She’s too young, I thought, and too new to the community. What’s she doing stepping into the rage between these two older boys? But there she was, Marcy, all wide-eyed and eager to practice the mediation skills the new children were learning and the older children took for granted.

“You both seem red-hot,” she said to the two angry older boys, “so first let’s just sit down together and take a deep breath.”

“Oh, no,” I thought, “they’re too angry to listen to her. What will they say? What will they do? It’s true, we do just sit down together at a time like this and take a deep breath before we try to speak, but they are not going to listen to her.”

Fortunately, I had enough years of experience and enough ability to willingly suspend disbelief and open myself to the possibilities. I watched and waited, unseen and in the wings, yet in safe proximity. I prepared my face, body, and voice for light but firm intervention, just in case.

To my glad amazement, the two boys sat down. “Now,” she said, “you two have to agree on who will speak first to tell the story from your own point of view.” They took a breath. They decided who would tell his perspective first. Step by step the peer-led mediation unfolded, according to our customary practice. They told their story in turn, as passionately as they felt the need, but with respectful demeanor; with strong words, but respectful ones, and without repetition.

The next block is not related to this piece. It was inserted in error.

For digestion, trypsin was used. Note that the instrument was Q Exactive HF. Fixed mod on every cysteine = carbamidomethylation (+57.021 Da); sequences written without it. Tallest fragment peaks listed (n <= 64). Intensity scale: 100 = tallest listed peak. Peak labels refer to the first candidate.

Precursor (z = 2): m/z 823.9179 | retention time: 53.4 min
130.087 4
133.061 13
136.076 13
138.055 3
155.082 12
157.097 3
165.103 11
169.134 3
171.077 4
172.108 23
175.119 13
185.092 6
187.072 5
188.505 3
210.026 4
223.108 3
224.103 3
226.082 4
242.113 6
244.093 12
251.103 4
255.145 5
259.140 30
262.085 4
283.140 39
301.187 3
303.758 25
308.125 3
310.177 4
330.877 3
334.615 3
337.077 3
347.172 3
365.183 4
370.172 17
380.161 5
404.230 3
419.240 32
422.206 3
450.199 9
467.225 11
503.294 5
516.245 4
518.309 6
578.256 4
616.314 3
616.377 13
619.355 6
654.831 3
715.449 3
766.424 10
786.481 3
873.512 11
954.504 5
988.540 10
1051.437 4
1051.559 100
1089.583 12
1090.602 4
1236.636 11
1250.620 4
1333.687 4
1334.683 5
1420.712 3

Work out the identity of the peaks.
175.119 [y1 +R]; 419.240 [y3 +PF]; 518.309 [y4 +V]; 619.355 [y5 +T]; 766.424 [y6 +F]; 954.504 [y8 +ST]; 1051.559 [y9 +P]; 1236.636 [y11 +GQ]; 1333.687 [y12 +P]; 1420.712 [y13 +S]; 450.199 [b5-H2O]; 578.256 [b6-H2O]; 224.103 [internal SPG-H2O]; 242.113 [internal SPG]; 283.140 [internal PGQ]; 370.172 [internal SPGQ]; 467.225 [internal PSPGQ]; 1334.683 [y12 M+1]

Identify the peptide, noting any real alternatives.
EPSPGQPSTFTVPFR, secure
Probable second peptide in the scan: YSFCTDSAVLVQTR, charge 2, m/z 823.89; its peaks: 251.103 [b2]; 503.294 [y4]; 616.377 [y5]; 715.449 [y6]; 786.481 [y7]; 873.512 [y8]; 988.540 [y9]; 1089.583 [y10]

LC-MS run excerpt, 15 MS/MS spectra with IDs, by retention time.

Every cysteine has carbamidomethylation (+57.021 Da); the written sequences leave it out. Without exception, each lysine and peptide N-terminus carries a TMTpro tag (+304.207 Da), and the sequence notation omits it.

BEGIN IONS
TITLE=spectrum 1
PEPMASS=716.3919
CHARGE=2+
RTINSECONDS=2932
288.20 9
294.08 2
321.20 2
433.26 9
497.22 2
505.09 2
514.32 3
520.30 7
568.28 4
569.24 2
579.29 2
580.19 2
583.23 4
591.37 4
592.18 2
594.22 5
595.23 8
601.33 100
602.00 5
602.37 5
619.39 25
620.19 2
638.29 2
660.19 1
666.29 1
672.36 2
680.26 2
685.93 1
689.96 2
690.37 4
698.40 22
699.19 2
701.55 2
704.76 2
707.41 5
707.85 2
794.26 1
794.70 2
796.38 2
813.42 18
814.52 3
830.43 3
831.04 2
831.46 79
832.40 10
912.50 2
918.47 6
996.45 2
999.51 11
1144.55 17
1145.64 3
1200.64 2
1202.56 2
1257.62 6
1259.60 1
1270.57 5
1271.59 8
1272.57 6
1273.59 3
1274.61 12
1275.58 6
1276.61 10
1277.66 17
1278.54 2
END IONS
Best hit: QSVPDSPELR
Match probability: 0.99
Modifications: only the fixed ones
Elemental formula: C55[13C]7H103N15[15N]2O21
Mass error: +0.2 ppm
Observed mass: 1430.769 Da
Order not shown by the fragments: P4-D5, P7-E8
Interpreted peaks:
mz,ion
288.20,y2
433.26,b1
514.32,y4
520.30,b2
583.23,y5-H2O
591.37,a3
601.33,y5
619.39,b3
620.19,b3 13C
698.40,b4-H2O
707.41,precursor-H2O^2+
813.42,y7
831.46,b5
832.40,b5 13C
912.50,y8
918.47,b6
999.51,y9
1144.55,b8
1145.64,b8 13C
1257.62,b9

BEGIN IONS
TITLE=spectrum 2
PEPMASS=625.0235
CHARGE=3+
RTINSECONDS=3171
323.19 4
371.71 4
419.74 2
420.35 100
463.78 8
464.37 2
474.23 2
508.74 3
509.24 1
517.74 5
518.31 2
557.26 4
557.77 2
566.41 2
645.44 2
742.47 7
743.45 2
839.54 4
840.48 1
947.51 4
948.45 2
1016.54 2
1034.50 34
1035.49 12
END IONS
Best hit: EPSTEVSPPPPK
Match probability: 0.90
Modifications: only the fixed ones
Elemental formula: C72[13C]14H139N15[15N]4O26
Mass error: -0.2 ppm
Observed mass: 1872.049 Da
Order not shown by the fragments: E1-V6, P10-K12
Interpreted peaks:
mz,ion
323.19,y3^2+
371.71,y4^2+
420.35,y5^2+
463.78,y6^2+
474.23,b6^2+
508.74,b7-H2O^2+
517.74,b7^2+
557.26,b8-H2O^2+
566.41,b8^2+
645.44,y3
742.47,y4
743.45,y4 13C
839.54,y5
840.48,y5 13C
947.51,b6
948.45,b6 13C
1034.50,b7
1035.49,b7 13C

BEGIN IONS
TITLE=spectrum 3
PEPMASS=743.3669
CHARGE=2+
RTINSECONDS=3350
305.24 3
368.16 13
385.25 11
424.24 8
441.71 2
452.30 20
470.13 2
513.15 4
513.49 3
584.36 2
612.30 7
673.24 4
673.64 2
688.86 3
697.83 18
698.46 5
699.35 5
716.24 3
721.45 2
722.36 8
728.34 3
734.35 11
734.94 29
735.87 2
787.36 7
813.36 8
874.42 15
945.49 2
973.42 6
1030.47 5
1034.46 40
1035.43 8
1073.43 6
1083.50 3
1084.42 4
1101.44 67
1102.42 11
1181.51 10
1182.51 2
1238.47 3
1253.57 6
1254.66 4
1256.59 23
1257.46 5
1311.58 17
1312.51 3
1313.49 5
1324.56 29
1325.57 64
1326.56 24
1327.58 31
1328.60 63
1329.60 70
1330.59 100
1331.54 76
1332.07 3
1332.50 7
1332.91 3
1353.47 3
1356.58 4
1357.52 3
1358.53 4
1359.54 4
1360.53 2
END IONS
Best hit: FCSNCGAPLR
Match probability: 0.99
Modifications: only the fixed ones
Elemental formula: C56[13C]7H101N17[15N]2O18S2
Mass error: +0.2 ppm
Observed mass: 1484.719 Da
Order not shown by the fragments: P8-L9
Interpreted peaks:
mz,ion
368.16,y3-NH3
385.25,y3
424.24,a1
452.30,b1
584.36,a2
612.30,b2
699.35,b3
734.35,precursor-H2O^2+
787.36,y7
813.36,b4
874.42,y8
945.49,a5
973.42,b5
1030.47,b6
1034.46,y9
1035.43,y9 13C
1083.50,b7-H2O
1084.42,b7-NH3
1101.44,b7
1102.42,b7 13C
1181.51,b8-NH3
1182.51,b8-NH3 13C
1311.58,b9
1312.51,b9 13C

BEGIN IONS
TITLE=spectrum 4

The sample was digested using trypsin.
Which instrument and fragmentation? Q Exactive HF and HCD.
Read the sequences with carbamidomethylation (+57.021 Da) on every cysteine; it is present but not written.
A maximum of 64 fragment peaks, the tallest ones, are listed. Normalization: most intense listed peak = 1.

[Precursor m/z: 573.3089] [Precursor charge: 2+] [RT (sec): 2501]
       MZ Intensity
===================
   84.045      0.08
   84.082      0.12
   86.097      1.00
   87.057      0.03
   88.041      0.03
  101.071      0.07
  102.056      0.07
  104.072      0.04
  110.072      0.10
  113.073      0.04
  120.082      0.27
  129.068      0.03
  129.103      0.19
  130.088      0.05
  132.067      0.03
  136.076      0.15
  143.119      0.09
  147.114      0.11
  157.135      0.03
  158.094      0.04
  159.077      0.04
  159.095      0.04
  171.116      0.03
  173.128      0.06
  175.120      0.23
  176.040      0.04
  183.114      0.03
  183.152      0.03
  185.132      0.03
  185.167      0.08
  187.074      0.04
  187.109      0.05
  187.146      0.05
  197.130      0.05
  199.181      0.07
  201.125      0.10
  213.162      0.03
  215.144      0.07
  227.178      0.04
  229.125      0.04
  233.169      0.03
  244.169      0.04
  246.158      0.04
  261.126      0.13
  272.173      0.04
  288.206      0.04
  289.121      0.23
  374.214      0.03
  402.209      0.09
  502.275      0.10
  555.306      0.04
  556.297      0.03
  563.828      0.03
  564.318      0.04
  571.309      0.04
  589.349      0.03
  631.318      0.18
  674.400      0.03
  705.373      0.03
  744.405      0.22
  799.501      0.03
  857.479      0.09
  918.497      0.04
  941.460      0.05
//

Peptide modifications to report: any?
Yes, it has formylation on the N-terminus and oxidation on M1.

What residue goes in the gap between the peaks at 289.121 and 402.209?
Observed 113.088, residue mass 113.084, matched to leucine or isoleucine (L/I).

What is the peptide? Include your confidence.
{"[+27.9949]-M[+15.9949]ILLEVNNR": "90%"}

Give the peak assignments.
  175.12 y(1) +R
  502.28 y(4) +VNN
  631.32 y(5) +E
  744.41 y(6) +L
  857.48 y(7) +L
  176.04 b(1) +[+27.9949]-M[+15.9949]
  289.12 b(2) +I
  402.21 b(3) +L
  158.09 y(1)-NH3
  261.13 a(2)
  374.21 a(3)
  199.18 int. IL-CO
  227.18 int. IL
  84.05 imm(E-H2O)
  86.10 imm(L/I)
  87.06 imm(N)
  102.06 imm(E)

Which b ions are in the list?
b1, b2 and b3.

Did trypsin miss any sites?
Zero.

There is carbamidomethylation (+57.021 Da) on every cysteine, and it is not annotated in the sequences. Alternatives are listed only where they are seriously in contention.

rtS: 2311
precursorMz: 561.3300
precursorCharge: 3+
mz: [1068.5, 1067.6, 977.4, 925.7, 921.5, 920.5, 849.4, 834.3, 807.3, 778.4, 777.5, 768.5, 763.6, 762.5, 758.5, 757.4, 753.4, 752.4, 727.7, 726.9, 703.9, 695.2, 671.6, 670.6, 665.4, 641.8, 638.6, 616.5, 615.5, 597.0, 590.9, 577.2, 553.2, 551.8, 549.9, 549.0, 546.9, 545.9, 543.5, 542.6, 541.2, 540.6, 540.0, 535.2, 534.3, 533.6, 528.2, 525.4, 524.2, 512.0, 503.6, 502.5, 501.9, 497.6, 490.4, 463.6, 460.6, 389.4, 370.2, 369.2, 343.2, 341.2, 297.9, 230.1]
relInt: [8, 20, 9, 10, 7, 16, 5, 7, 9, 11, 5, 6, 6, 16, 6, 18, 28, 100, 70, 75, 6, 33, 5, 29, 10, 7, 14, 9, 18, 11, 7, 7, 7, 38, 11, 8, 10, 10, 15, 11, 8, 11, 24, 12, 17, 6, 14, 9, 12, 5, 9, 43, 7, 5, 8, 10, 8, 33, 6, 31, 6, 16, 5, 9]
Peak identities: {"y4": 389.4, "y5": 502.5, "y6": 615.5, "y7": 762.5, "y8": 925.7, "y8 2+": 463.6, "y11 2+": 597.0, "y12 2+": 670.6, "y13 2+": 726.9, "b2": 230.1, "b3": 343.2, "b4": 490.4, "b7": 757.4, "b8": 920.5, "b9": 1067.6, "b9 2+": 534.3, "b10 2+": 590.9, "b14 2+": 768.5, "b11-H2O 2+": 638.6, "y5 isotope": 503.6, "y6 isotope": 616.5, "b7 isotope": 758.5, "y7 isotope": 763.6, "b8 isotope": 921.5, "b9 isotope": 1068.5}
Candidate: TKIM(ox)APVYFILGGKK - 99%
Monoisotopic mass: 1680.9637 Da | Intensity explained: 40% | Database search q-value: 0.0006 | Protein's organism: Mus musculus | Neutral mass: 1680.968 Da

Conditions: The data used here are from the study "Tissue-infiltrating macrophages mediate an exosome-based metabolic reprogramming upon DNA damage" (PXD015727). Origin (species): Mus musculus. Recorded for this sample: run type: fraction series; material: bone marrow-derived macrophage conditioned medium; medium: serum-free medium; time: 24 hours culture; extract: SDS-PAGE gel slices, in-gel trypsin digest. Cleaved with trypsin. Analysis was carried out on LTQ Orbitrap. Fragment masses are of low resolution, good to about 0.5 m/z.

Each in turn listened to the other, even if he disagreed, even if he saw it differently, until the other was complete. Then each in turn described to the other how he thought he could better handle a similar situation in the future. Finally each one in turn asked the other for a consideration that would be supportive in a similar situation in the future.

It was a model peer intervention and I was in ecstasy that I had stopped my negative thinking and opened myself to the possibility of this shining moment, while still staying prepared to intervene if necessary. I had been able to allow this young and new child to break the barrier of my doubtfulness, to practice the skills she was learning, and to make a real contribution to her community members.

I had allowed two older and larger boys to remain within the community structure with its refusal to bow to the rankism of the society at large beyond our school, to be true to our community values by practicing the customs regardless of difficulty of the situation or the expertise of the members.

I had modeled for the community, no small number of who were watching from the corners of their eyes, that standing strong in silent knowledge and soulful support to bear witness for non violence in action, to trust passionately and patiently in the very best in each prepared person to act from his prepared environment within. It had been worth the excruciating self discipline, the bated breath, and the skipped heartbeat. One more lesson in values, in the social emotional curriculum, had been given to the community, and, because they had lived it, they had taken it in.

Donna Bryant Goertz, founder of Austin Montessori School in Austin, Texas, acts as a resource to schools around the world.  Donna’s book,Children Who Are Not Yet Peaceful: Preventing Exclusion in the Early Elementary Classroom draws on her thirty years of experience guiding a community of thirty-five six-to-nine year-olds. She received her Montessori elementary diploma from the Fondazione Centro Internazionale Studi Montessoriani in Bergamo, Italy, and her assistants to infancy diploma from The Montessori Institute of Denver, Colorado.